On early Wednesday, Ankara announced that Turkish forces, backed by US-led coalition aircraft, had begun a military operation dubbed "Euphrates Shield" to clear the Syrian border town of Jarablus of Daesh terrorists.
However, later President Recep Tayyip Erdogan added that the ultimate goal of the operation is to neutralize the threat coming from both Daesh and Syrian Kurds.
Later on that day, a video was published, showing the situation in the combat zone.
On Tuesday, Turkish Prime Minister Binali Yildirim said that Ankara will prevent the establishment of a Kurdish state in northern Syria. He added that a Kurdish state would also be a threat to Syria’s territorial integrity.
Meanwhile, Kurdish forces are making advances in north-eastern Syria and are going to take control over the region. The Syrian government may soon lose control over the Hasakah province.
Erdogan’s words on fighting Kurds are vague but this is a typical Erdogan statement, Alexander Ignatenko, president of the Institute for Religious and Political Studies, said.
"This is Erdogan’s typical political behavior, like his recent words that Russia could use the Incirlik airbase. But actually this cannot happen because Ankara doesn’t own the base," the expert told the Russian online newspaper Vzglyad.
According to him, all parties involved in the Turkish offensive in Jarablus, particularly the United States, see the operation as aimed against Daesh.
"The Americans and the entire international coalition are either neutral or loyal towards Kurds. The US and Russia haven’t authorized an operation against Kurds," Ignatenko pointed out.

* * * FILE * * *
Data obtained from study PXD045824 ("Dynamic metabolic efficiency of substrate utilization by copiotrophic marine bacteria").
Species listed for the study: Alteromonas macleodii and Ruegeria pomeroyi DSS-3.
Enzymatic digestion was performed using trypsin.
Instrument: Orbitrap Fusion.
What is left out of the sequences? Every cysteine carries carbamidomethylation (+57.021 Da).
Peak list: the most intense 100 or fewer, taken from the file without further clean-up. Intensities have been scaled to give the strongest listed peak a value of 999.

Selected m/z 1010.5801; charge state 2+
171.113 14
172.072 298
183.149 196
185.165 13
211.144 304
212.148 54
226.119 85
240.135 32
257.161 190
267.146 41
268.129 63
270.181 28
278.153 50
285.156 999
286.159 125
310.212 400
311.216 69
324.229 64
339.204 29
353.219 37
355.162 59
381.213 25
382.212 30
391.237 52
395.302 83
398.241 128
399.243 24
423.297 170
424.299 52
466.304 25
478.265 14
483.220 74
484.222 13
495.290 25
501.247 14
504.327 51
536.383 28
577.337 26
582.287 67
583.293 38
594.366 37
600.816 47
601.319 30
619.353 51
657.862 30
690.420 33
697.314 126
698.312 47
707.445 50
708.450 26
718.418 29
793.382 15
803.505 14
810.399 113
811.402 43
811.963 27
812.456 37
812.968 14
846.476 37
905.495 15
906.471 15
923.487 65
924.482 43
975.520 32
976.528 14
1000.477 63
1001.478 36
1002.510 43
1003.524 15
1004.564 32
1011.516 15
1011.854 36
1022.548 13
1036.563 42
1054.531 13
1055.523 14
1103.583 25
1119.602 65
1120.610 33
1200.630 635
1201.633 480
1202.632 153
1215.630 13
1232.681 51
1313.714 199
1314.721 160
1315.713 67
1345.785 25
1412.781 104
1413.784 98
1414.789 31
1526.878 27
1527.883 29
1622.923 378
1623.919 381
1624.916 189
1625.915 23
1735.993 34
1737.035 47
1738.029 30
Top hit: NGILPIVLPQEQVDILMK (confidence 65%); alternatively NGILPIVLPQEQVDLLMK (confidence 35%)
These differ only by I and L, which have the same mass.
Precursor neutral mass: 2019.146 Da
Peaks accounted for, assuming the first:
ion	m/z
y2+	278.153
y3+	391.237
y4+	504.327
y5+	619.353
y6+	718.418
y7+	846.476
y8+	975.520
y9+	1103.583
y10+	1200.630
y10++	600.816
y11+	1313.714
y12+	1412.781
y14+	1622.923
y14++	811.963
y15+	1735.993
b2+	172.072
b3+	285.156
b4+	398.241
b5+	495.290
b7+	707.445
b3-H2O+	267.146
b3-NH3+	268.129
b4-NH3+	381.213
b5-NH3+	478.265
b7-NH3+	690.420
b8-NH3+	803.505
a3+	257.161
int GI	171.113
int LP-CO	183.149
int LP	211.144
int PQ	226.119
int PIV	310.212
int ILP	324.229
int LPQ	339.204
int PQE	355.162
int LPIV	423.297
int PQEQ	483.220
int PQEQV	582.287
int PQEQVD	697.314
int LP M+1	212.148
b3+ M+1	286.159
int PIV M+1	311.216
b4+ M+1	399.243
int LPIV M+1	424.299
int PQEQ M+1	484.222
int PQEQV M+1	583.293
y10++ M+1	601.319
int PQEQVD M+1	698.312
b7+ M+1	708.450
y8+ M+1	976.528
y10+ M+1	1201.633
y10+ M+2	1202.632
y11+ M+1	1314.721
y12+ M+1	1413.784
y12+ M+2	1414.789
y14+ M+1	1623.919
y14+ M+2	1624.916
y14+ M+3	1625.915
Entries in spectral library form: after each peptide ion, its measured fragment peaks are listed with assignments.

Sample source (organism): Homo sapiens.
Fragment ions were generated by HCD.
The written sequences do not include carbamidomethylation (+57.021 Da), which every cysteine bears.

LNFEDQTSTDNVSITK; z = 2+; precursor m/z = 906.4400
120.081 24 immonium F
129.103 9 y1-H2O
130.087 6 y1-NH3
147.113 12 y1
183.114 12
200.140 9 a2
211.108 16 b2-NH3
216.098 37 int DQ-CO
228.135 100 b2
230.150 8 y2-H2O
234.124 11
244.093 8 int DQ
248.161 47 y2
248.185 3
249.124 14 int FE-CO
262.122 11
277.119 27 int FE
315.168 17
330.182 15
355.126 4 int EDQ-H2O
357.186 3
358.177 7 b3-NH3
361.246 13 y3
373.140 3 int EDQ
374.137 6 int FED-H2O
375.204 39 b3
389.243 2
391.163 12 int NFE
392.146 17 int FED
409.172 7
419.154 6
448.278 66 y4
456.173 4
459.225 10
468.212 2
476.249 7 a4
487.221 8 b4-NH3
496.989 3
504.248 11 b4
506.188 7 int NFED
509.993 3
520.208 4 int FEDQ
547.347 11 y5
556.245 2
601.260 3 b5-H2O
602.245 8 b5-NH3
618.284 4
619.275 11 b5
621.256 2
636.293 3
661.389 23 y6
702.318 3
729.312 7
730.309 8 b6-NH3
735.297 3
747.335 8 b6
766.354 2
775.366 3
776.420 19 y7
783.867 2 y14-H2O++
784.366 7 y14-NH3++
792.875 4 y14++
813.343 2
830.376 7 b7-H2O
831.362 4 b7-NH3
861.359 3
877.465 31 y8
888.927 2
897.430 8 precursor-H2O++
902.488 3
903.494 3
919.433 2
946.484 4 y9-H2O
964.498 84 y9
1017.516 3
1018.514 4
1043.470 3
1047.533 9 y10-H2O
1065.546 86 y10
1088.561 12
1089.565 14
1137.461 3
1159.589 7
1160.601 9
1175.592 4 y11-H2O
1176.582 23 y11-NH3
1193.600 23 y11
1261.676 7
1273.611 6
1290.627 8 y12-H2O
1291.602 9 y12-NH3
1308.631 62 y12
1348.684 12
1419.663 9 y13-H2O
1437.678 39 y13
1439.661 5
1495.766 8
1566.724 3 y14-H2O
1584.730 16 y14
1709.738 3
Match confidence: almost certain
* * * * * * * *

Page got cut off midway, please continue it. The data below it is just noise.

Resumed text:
At the same time, he underscored, Turkish forces may have a Kurds-related goal in their operation.
"Probably, Erdogan wants to take Jarablus and liberate it from Daesh before Kurds take over the city. So, in fact, the operation is not anti-Kurdish. On the other hand, it is aimed against Kurds because Ankara doesn’t’ want to give Jarablus to Kurdish forces," the expert suggested.
Erman Cete, a specialist in Middle Eastern affairs, said that the operation in Jarablus is making the Kurdish problem even more complicated.
He also expressed hope that the operation in Jarablus may reboot the Kurdish settlement in Turkey in the short-run.
In turn, Syrian lawmaker Muhammad Kheir Al-Akkam harshly criticized the operation, saying that Turkey is violating international law.
"Despite its good intentions, Turkey should start coordinating its actions with the Syrian government. This is a blatant violation of international norms. They must coordinate their actions with Damascus for a legal military operation in Syria," the lawmaker stressed.
"These events could have prompted Turkey to change its role in the conflict and take measures," he said.
Turkey is embracing a more active role in the Syrian crisis, Stanislav Tarasov, head of the Middle East-Caucasus think-tank, told Vzglyad.
"Turkey is shelling Daesh terrorists. In addition, Ankara is trying to resolve the Kurdish problem. If Russian President Vladimir Putin visits Antalya Kurds will be on the agenda of his talks with Erdogan," the analyst said.
He also emphasized that Ankara is changing its stance towards the Syrian government.